13EVIDENCE “Facts” ”Artifacts” “Observations” What do you think about when you hear the word “evidence”?The evidence of a teacher’s performance should be free of bias and personal preferences, and based on facts and artifacts: what you see and hear during observations.
14Types of Observation Evidence FACTS:Statements by Teacher or Students -“Could one person from each table collect materials?”Actions by Teacher or Students -The teacher stood by the door, greeting students asthey entered.Three of the eighteen students offered nearly all of thecomments during discussion.ARTIFACTS:ResourcesPrimary documents used by students during the lessonFeatures of the ClassroomStudent work is posted in the room or hallwaysFacts may be seen or heard, and should reflect actual words/actions as closely as possible.Artifacts are generally “products” created by the teacher for use during instruction or by students to demonstrate their learning.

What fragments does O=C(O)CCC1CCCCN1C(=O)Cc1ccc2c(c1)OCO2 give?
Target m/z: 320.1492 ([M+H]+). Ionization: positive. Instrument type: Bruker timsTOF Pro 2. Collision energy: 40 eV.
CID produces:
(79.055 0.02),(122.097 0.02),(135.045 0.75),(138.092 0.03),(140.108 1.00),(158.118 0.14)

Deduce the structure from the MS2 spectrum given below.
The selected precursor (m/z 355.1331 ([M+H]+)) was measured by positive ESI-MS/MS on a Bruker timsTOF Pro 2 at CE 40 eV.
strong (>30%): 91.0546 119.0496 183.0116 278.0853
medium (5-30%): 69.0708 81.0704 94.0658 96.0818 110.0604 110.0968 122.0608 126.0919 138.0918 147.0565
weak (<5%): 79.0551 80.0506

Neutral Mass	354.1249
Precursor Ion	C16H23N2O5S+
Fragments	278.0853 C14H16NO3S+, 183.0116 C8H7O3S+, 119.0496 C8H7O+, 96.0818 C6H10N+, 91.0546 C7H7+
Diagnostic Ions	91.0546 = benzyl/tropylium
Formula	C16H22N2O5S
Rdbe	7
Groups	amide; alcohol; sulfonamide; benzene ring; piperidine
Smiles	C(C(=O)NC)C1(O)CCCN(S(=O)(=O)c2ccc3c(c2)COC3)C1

15EvidenceorOpinion?You have been given a handout with five examples that either represent evidence or opinion.At your table:Read through the examples and determine whether each is an example of evidence or opinion.If it is an opinion, think about how it could be revised to become evidence.Determine when this evidence would fit in the Framework.
16The Framework for Teaching Domain 2: The Classroom EnvironmentCreating an Environment of Respect and RapportEstablishing a Culture for LearningManaging Classroom ProceduresManaging Student BehaviorOrganizing Physical SpaceDomain 3: InstructionCommunicating With StudentsUsing Questioning and DiscussionTechniquesEngaging Students in LearningUsing Assessment in InstructionDemonstrating Flexibility and ResponsivenessDomain 2 and 3 are the relevant observation domains.